When adding the Hotjar Tracking Code to your site and your visitors load it through their browser, Hotjar initiates certain requests which are needed to track usage:
Scripts (.js files)
hotjar-xxxx.js (where xxxx is the site ID)
This file contains the different settings your site has and updates them as you request new reports and add new items through the Hotjar admin interface (such as new Heatmaps, new Polls, etc.). Once this file is loaded it requests the modules-xxxx.js which is described below. This file is only cached for one minute.
modules-xxxx.js (where xxxx is a hash value)
This is the script file which contains the code and functions required to track your visitors and will also trigger any widgets you set up on your site, such as Survey invites and Polls. This file accounts for about 99% of the script's file size and changes much less frequently, so we cache this for much longer, 365 days or when changed, to reduce needless loading needed by your visitors
XHR requests and Websockets
This POST request is what tracks a page visit from a visitor and includes visit information such as path of URL, browser window dimensions, and the visitor’s Hotjar user ID.
XHR: xxxxx (Where xxxxx is a Poll or Recruiter ID)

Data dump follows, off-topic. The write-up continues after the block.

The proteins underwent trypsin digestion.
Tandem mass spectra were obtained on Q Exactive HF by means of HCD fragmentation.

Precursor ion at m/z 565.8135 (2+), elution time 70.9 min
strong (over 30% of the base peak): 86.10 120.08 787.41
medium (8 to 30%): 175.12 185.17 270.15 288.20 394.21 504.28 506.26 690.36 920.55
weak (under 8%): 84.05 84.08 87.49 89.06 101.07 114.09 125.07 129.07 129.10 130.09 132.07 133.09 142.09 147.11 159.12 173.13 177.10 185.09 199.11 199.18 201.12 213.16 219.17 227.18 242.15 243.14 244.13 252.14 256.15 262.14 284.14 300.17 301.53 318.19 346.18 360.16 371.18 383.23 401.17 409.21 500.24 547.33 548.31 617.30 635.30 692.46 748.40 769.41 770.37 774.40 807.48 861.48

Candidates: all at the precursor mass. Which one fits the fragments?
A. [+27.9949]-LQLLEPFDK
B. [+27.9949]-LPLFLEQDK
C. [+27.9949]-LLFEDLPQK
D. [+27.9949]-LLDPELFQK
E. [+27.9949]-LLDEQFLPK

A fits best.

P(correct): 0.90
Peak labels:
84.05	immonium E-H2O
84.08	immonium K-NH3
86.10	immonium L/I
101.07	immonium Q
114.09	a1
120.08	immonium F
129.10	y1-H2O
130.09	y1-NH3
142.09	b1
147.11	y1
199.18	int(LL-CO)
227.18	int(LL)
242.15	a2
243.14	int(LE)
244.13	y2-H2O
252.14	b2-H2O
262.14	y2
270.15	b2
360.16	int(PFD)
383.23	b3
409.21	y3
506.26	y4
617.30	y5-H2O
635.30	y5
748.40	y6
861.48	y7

This request happens whenever a visitor submits either a Poll or Recruiter widget. For every response/answer sent, a new POST request occurs.
This POST request sends the original HTML the visitor loaded for every page they visited during their stay on the site and is then used to replay back the recording.
The HTML is not sent to Hotjar if a version of the same HTML file already exists on our servers.
This POST request only happens once to a single visitor per Heatmap. It is used by Heatmaps to send the HTML the first visitor Hotjar tracks after a Heatmap loads. This is the HTML used to capture a screenshot of the page and generate the Heatmap on top of it.
This websocket only starts if Visitor Playbacks are enabled or a Heatmap or Form Analysis snapshot is collecting data for the visited page. This connection stays open while the visitor navigates and interacts with the website. Note that websockets appear as PENDING status: 101 ‘switch protocol’ in the Chrome dev console. The pending status is what keeps the connection alive whilst data is being sent.
All XHR requests appear to occur twice. In reality this happens because unlike simple requests, these are "preflighted" requests which first send an HTTP OPTIONS request header to the resource on the other domain in order to determine whether the actual request is safe to send. Cross-site requests are preflighted like this since they may have implications to user data.